The US gross national debt jumped by $84 billion on September 28, the last business day of fiscal year 2018, the Treasury Department reported Monday afternoon. During the entire fiscal year 2018, the gross national debt ballooned by $1.271 trillion to a breath-taking height of $21.52 trillion.
Just six months ago, on March 16, it had pierced the $21-trillion mark. At the end of September 2017, it was still $20.2 trillion. The flat spots in the chart below, followed by the vertical spikes, are the results of the debt-ceiling grandstanding in Congress:
These trillions are whizzing by so fast they’re hard to see. What was that, we asked? Where did that go?
Over the fiscal year, the gross national debt increased by 6.3% and now amounts to 105.4% of current-dollar GDP.
But this isn’t the Great Recession when tax revenues collapsed because millions of people lost their jobs and because companies lost money or went bankrupt as their sales collapsed and credit froze up; and when government expenditures soared because support payments such as unemployment compensation and food stamps soared, and because there was some stimulus spending too.
But no – these are the good times. Over the last 12-month period through Q2, the economy, as measured by nominal GDP grew 5.4%. “Nominal” GDP rather than inflation-adjusted (“real”) GDP because the debt isn’t adjusted for inflation either, and we want an apples-to-apples comparison.
The increases in the gross national debt have been a fiasco for many years. Even after the Great Recession was declared over and done with, the gross national debt increased on average by $954 billion per fiscal year from 2011 through 2017.
And the regular debt-ceiling fights in Congress, rather than accomplishing something noticeable in terms of fiscal rectitude, are just political charades that leave some flat spots in the chart above followed by some dizzying spikes right afterwards.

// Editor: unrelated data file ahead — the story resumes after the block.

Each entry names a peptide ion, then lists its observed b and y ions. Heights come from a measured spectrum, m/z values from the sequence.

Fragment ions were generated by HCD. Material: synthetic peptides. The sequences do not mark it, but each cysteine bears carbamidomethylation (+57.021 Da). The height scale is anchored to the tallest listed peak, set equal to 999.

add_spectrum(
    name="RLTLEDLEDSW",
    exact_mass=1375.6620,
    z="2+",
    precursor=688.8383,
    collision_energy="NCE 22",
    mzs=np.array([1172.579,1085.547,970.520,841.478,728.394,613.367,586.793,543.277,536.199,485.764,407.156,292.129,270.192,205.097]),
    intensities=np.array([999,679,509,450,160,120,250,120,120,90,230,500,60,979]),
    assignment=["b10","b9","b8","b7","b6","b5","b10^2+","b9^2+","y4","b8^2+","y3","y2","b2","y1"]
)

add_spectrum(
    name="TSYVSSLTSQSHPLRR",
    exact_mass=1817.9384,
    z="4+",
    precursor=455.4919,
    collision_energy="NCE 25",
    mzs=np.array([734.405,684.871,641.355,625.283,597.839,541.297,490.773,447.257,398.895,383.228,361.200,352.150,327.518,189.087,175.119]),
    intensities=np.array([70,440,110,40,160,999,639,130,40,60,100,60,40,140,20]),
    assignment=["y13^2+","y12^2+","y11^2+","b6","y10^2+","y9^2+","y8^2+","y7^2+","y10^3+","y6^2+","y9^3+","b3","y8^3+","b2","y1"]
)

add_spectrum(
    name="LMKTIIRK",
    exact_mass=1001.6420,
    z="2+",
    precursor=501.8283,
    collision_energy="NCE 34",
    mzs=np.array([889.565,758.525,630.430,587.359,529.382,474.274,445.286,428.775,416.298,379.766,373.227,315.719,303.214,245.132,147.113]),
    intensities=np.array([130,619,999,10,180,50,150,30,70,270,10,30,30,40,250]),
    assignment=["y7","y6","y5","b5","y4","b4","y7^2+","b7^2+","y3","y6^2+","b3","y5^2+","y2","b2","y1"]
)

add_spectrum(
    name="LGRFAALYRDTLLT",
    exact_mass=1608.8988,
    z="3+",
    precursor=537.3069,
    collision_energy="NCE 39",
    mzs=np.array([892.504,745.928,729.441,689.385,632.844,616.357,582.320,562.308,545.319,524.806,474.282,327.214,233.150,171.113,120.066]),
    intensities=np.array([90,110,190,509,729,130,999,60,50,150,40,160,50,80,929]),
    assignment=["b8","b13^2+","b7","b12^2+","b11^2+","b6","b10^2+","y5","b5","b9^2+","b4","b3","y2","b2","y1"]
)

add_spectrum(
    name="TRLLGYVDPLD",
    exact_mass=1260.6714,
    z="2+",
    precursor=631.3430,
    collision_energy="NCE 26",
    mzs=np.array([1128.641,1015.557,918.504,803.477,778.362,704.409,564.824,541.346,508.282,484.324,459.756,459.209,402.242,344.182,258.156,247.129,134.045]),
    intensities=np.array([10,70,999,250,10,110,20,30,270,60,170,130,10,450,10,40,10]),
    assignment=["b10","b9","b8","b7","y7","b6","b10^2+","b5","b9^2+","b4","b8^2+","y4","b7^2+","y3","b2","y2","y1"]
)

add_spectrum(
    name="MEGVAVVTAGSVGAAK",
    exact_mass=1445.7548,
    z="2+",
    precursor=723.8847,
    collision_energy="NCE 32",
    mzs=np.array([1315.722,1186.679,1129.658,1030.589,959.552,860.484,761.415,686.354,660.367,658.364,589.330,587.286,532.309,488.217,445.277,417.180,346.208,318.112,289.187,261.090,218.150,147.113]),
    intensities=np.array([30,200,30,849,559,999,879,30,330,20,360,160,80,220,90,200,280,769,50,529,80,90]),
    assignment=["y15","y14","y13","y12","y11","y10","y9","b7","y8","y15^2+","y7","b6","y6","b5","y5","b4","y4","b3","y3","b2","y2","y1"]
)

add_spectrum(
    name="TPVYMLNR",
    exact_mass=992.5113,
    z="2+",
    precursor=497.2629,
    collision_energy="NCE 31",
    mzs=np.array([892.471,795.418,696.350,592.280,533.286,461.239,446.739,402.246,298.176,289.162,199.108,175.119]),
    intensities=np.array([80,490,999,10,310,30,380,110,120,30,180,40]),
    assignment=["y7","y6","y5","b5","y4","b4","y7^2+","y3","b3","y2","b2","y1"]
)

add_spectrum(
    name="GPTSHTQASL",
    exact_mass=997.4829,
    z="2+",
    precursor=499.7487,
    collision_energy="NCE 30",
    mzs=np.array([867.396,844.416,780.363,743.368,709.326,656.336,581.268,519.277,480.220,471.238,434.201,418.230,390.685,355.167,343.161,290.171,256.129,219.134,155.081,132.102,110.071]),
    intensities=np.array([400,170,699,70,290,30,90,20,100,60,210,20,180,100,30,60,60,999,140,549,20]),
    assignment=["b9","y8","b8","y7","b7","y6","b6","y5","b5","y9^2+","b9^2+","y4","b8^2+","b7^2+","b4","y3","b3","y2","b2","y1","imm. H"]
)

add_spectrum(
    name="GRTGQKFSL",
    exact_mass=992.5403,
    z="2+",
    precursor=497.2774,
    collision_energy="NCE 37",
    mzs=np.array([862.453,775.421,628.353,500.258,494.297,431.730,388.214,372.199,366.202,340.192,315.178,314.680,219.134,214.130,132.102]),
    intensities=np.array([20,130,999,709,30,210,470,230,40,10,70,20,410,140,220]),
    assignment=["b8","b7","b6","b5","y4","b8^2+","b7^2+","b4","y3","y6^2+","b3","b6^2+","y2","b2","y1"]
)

But now we have even more profligacy: Increased spending combined with tax cuts. As a result, the surge in the debt in fiscal 2018 of $1.27 trillion was 33% more than the already mind-blowing average surge in the debt over the past seven fiscal years ($954 billion).
For the first 11 months of fiscal 2018, through August, total tax receipts inched up by only $19 billion, or by 1%, according to the CBO, though the economy, as measured by nominal GDP, grew at an annual rate of about 5.4% (none of the figures are adjusted for inflation).
This 1% increase in revenues was distributed as is to be expected:
- Individual income and payroll tax receipts rose by $105 billion, or by 4%.
- Corporate income tax receipts fell by $71 billion, or by 30%, due to the new corporate tax law.
- Revenues from other sources fell by $16 billion or by 6%. This includes declines in the remittances from the Federal Reserve, which sends most of its profits to the Treasury Department, but now pays banks more on their excess reserves, and thus remits less to the Treasury Dept.
Outlays surged by $240 billion, or by 7%, over the first 11 months of fiscal 2018, compared to the same period in the prior year.
The CBO estimates that the “deficit” will be $895 billion in fiscal 2018. These annual “deficits,” based on government accounting, are almost always substantially smaller than the increase in the gross national debt. But it’s the debt that finally accounts for all the money the government spends minus the money it receives: The difference has to be borrowed, and that difference in fiscal 2018 between what it paid out what it received in revenues was $1.27 trillion.
The US is “on an unsustainable fiscal path, there’s no hiding from it,” explained Fed chairman Jerome Powell during the press conference. Read… The Fed’s Not Backing Off: Powell’s Standouts & Zingers at the Press Conference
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